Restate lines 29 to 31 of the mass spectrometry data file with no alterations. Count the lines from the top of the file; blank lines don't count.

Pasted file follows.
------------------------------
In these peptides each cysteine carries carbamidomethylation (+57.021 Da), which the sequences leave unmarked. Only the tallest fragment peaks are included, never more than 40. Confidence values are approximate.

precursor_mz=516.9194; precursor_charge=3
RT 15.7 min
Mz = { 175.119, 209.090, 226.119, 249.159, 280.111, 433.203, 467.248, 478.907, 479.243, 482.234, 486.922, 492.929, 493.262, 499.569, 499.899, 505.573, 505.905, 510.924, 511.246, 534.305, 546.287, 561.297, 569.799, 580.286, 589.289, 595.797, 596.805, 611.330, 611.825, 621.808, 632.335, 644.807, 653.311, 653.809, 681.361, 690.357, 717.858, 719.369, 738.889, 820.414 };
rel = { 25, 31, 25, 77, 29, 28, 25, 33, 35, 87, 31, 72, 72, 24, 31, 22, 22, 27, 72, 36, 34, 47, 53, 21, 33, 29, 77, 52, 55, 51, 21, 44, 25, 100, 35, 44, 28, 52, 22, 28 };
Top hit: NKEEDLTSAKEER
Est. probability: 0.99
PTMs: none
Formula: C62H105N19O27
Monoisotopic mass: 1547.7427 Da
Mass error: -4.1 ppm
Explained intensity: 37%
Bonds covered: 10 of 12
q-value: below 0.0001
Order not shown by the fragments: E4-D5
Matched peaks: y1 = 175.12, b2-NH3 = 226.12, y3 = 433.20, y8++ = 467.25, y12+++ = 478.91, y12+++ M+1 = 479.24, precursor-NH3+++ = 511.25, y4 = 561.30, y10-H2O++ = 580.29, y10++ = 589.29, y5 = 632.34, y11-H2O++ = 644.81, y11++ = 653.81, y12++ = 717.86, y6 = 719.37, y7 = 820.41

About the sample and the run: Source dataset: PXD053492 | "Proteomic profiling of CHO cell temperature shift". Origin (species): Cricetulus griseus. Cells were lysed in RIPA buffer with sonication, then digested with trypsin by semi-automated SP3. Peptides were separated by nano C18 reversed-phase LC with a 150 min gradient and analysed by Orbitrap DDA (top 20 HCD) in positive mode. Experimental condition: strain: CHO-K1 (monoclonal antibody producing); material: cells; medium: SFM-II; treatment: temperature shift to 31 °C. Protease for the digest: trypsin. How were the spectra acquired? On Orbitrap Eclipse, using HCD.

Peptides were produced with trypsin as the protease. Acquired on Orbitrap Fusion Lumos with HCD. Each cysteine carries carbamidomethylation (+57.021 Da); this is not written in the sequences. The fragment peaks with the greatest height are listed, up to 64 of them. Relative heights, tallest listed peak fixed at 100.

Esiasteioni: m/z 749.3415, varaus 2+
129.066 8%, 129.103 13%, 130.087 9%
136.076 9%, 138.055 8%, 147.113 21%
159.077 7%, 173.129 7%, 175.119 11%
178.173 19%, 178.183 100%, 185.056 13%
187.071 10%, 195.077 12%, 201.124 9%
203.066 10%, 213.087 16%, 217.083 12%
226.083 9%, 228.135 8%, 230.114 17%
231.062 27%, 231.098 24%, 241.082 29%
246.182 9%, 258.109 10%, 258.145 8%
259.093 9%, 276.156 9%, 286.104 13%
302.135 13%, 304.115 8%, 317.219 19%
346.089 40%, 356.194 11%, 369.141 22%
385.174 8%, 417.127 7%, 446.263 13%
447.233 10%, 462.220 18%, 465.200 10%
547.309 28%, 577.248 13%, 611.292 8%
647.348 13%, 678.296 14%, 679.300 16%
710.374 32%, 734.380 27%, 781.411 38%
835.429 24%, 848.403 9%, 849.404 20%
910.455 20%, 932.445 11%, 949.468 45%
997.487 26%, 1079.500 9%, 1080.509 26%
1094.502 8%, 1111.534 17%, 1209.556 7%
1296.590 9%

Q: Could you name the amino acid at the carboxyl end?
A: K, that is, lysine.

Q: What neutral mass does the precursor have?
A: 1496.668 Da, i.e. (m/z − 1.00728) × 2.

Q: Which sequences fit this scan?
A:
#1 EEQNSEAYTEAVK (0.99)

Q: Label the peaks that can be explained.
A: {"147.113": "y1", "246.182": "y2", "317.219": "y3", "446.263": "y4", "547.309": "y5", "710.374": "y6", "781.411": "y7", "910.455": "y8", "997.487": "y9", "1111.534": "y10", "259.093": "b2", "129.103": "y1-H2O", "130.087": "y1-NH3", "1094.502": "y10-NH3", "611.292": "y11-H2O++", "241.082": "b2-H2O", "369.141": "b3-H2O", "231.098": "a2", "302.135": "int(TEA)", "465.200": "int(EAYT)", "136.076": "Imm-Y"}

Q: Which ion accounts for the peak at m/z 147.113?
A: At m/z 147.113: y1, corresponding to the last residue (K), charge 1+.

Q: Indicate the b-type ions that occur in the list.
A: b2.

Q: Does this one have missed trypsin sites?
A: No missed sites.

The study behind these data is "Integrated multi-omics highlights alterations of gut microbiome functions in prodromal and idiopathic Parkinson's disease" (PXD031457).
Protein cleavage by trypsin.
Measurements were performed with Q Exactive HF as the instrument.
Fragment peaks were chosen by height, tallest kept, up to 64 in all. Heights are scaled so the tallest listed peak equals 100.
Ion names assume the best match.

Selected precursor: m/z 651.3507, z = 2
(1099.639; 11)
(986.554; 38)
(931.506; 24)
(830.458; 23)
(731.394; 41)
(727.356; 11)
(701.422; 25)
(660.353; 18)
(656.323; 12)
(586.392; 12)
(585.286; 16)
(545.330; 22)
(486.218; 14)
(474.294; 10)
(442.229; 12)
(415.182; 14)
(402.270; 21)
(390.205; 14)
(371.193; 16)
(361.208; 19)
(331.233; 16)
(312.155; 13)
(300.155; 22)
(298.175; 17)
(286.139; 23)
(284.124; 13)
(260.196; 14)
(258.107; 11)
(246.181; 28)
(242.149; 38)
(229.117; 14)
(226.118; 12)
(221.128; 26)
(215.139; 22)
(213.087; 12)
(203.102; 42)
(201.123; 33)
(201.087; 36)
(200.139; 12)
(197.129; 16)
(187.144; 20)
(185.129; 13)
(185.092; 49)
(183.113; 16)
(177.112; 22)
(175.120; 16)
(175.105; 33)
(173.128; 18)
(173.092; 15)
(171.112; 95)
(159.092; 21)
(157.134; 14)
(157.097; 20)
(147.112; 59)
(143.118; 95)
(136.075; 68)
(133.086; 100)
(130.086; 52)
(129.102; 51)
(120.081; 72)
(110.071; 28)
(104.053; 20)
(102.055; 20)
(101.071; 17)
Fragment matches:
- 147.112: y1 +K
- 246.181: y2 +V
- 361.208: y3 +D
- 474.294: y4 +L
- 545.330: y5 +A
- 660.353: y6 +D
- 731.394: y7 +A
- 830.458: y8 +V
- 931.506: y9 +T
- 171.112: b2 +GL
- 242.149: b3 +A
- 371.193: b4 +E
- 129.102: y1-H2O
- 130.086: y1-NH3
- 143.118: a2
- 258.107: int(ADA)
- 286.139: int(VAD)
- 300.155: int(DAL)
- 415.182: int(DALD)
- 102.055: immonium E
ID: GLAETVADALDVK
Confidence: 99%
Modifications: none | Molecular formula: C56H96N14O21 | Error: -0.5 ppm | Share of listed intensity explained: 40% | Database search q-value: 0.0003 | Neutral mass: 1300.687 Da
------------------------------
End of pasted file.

259.093 9%, 276.156 9%, 286.104 13%
302.135 13%, 304.115 8%, 317.219 19%
346.089 40%, 356.194 11%, 369.141 22%